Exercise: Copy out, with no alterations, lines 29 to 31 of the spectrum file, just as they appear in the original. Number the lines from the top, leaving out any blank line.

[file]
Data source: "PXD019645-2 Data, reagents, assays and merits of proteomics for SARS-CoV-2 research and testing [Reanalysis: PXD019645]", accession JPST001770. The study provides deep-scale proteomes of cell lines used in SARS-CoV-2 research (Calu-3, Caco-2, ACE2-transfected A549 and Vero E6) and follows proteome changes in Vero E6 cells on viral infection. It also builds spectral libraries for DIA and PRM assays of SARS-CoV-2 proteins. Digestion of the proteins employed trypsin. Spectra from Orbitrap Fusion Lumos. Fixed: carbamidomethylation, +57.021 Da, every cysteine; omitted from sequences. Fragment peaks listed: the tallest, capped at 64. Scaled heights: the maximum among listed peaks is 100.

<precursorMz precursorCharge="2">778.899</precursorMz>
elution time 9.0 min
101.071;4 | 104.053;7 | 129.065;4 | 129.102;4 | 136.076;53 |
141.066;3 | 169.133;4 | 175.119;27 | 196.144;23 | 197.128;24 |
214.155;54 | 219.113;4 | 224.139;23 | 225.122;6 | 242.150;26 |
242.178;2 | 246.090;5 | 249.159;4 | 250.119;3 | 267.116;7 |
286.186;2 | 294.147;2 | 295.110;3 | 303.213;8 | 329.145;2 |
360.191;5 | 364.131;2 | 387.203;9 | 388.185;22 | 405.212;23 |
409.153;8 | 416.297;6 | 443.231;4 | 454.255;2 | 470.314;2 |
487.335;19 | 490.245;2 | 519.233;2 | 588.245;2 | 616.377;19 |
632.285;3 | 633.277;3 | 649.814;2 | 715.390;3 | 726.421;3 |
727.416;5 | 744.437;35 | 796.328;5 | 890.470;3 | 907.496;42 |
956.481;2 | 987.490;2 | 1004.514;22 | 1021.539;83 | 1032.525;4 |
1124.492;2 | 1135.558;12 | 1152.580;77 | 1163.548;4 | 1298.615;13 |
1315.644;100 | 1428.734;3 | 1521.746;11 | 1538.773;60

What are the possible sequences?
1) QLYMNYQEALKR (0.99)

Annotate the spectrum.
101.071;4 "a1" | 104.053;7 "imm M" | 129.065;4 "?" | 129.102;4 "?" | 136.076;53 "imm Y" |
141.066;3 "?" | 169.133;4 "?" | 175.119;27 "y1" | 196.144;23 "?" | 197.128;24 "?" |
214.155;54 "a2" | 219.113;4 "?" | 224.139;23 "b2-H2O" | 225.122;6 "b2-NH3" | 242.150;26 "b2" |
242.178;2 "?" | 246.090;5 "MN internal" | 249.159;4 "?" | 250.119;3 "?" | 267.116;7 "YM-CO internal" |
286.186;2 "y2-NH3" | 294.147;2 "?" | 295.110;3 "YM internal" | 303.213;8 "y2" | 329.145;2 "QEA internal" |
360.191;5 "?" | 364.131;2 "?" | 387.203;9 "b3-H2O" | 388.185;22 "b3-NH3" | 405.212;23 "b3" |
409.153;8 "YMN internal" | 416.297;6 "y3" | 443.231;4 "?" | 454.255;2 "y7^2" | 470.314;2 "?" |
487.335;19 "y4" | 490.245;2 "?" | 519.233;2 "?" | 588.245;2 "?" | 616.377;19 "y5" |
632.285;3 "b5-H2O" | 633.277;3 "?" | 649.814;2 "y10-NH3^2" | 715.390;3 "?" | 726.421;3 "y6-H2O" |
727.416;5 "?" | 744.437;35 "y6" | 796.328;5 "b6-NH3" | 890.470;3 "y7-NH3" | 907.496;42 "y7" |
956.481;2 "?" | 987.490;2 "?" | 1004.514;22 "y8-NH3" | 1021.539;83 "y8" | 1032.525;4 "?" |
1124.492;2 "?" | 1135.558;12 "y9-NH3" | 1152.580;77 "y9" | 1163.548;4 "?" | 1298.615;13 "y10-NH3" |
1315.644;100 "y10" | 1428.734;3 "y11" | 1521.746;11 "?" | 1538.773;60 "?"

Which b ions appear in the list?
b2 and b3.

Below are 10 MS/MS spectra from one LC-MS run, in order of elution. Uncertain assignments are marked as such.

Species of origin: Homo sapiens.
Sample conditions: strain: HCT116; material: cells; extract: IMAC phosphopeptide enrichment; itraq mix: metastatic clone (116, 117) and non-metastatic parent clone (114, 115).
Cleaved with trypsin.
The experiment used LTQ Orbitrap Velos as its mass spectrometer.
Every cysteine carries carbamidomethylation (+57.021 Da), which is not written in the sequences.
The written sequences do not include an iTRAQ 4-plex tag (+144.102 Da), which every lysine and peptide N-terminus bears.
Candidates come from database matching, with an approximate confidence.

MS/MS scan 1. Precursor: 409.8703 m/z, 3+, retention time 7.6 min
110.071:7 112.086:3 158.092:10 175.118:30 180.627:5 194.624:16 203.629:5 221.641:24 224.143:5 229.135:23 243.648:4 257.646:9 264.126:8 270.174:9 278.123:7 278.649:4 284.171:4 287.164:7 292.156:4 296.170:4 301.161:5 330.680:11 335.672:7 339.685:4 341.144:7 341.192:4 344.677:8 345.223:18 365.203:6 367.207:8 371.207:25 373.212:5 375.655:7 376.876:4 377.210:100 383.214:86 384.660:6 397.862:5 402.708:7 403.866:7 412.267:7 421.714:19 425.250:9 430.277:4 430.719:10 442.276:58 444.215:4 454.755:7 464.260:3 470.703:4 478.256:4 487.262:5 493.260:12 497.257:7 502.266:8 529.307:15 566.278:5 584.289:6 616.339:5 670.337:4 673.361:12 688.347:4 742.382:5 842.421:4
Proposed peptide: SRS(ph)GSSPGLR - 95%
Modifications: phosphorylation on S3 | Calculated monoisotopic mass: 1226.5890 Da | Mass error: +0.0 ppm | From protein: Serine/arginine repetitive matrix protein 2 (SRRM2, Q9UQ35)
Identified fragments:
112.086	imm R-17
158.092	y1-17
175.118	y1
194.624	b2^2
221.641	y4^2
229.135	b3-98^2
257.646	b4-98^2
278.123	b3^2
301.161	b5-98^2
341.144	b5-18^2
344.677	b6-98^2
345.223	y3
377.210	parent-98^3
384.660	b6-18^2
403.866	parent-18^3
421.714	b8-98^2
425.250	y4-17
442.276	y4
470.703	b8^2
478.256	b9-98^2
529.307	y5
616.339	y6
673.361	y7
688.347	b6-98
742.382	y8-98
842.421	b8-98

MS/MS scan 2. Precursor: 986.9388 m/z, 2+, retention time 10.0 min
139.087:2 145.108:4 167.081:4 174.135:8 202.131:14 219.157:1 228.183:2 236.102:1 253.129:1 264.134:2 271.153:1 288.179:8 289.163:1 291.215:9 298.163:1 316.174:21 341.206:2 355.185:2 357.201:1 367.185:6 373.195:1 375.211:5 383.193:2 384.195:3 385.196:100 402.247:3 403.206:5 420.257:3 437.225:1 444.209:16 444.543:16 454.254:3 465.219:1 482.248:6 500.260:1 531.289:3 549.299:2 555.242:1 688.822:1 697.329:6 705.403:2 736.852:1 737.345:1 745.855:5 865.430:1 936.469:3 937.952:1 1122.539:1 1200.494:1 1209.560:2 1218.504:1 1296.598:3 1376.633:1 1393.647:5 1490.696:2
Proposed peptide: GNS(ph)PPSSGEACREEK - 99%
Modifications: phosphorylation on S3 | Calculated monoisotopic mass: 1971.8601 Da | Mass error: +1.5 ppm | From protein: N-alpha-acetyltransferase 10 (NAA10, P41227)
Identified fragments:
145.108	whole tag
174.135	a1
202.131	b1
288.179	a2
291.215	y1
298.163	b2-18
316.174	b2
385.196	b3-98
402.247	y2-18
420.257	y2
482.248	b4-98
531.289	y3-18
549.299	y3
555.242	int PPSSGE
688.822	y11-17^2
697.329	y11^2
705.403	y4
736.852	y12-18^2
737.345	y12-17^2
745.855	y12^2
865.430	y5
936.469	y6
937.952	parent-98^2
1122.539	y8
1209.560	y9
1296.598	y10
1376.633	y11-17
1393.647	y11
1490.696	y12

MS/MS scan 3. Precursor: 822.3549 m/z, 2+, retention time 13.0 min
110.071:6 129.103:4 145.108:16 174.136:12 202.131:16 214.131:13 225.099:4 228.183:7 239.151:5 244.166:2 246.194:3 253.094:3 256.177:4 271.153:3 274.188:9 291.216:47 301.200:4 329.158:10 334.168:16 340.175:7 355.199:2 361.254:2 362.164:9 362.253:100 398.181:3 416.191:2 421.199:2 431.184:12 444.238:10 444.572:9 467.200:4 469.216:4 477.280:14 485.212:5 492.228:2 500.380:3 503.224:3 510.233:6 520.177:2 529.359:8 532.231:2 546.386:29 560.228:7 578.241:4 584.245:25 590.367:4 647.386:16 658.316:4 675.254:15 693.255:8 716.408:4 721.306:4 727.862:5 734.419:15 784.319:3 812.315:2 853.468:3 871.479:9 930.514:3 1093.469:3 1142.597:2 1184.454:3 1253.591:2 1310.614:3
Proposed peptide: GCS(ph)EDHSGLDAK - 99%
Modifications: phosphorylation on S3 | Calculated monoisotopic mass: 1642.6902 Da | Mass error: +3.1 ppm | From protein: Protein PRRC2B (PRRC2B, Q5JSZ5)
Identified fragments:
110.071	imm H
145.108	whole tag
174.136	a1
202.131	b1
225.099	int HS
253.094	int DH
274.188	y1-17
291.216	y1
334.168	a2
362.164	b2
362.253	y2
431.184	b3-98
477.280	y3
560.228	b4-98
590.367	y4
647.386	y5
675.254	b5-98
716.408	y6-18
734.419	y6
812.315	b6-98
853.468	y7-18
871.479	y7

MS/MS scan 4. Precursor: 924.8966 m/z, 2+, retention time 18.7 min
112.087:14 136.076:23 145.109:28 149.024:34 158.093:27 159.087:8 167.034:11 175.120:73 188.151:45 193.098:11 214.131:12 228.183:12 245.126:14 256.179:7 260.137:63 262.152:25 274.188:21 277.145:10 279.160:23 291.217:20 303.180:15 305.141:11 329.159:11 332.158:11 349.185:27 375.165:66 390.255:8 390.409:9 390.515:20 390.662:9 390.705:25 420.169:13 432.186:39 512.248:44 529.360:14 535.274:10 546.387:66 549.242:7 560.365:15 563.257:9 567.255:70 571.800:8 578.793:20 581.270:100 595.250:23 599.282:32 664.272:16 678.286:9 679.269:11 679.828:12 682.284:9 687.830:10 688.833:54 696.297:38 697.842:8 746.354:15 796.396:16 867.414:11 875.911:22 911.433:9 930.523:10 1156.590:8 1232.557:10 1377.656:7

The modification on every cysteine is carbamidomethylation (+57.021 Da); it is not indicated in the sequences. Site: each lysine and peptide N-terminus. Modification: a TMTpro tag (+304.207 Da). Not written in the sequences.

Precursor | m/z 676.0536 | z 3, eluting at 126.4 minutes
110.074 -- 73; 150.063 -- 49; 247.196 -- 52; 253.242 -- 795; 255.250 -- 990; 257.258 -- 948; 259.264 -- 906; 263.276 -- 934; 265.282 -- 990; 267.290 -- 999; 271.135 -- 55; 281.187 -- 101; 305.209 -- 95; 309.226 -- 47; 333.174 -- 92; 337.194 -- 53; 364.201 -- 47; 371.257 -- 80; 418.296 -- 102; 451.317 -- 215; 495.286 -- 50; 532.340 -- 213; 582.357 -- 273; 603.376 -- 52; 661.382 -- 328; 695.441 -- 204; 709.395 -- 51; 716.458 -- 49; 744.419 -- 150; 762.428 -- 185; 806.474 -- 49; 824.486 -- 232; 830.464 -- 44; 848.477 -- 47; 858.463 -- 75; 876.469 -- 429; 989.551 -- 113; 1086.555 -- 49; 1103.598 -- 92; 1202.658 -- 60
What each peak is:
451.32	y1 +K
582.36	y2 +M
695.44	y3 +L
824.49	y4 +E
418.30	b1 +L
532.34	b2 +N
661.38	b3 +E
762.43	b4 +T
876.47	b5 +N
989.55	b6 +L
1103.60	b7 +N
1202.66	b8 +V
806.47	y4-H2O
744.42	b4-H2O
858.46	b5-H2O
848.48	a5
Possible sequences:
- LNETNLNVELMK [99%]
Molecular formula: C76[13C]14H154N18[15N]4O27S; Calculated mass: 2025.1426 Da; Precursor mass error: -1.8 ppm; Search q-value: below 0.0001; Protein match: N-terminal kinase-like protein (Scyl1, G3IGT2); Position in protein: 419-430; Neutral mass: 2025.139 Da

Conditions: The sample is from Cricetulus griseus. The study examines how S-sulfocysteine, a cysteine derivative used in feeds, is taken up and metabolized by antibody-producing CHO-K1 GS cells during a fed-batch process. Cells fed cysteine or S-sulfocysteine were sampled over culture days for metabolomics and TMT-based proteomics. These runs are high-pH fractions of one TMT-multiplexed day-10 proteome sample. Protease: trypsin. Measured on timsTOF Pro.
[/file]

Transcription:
727.416;5 "?" | 744.437;35 "y6" | 796.328;5 "b6-NH3" | 890.470;3 "y7-NH3" | 907.496;42 "y7" |
956.481;2 "?" | 987.490;2 "?" | 1004.514;22 "y8-NH3" | 1021.539;83 "y8" | 1032.525;4 "?" |
1124.492;2 "?" | 1135.558;12 "y9-NH3" | 1152.580;77 "y9" | 1163.548;4 "?" | 1298.615;13 "y10-NH3" |